8 Northumberland Avenue is renowned for its mix of beautiful Victorian interior and inspiring use of event technologies. Few would know that London's most central venue, a mere 77 paces from Trafalgar Square, has a rich history dating back to 1887.
8 Northumberland Avenue was an ambitious idea. The Northumberland Avenue Hotel Company wanted to build a 500-room hotel that would exceed the expectations of discerning Victorian travellers.
This was the era of the empire and the railways. London needed ‘grand hotels’, with prestigious restaurants, bars, coffee rooms, and catering to both hotel guests and day visitors.
Even at a time when standards were high, the new building surpassed expectations. It was bursting with technology including electric lights, electric bells with speaking tubes for communication, and both hot and cold running water.
A huge Billiards Room in the basement was fully equipped with lavish amenities designed to appeal to the businessmen who frequented hotels on their travels. One aspect they didn’t have quite right was having only 4 bathrooms for a 500-bed hotel.
Completed and launched as the Hotel Victoria in 1887, the elegant building was one of the finest gems in the crown of the Gordon Hotels group, who acquired it after the original developer went bust following some dubious financial dealings.
It swiftly established a lucrative reputation as a banqueting facility. Dinner contracts were drawn up with groups like the Institute of Civil Engineers and the 9th Norfolk Regiment.
It was also in demand as a ‘showcase’ space, with prestigious companies like Cadbury’s and the UK Tea Company wanting to display their wares to guests. The coffee room (now Boyds restaurant) was created in 1914, after the remodelling of the grand entrance.
In 1939 the Ministry of War took over the building and later in the Ministry’s tenure, the restaurant area was used as a computer room for war strategic planning. The Ballroom was a lecture theatre and the OBR a store Room. The building resumed its former purpose of hospitality in 2010, after an absence of 70 years.
It didn’t take long for the one-time luxury hotel and event space to resume its former glory. In 2009 Charles Boyd and Adrian Brain set up the building as an event venue - 8 Northumberland Avenue.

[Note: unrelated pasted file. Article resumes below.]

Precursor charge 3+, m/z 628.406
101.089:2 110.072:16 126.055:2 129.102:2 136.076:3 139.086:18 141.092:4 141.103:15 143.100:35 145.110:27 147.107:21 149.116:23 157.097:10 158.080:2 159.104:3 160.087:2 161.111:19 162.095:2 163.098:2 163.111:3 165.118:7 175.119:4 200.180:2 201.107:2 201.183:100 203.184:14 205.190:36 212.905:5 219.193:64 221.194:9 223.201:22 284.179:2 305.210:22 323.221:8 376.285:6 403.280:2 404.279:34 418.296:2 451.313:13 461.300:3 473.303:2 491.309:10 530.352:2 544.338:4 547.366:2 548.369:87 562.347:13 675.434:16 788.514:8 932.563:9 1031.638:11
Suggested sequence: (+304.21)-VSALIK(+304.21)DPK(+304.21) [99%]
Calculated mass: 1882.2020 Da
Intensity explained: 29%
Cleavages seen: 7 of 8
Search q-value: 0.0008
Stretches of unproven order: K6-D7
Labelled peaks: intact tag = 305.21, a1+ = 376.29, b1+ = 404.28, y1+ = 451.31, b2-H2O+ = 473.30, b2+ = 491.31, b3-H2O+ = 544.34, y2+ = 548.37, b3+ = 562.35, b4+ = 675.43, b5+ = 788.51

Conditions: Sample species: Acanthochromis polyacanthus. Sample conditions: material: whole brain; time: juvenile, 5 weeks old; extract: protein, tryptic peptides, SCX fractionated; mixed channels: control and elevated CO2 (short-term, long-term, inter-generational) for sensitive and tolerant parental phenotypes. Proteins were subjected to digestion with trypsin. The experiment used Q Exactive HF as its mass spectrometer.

Charles and Adrian had many years of high-level catering experience, serving an exclusive clientele that included, top businesses, governments and the Queen.
Both 8 Northumberland Avenue’s event space and Boyds Grill & Wine Bar underwent a transformation from a near derelict state to the restored grand spaces you see today.
Boyds quickly become a sophisticated restaurant with its grand chandeliers dating from 1914 and copper-topped bars.
The marble walls are 15 different types of Italian marble including large amounts of Onyx dating from 1887, including the ultra-rare Belgian Black.
These vintage touches were stylishly offset by Perspex furniture and oversized artwork by Johan Anderson and Donnagh McKenna. All this embodies Charles’ belief that high-quality buildings, art and technology go together beautifully.
In the event space, the eclectic combination of vintage Victorian architecture and state-of-the-art events technology is a perfect match for the needs of a multitude of modern events. Conferences, dinners, the elite music industry and giant software events, wedding receptions, large exhibitions and top charity events often with A-list and royal guests
London’s most central venue uses and maintains its century-plus old tradition for superior events, technology and holding a strategic partnership with AlchemyLive and Blue Hut.
Together we turn events and dinners into truly exceptional phenomenon’s for an elite clientele that includes; World AIDS day, Sky, Coca Cola, Bentley cars, United Nations, Facebook and Molton Brown, amongst many others, all in a Grade II listed historic building, in the heart of one of (if not) the world’s greatest city.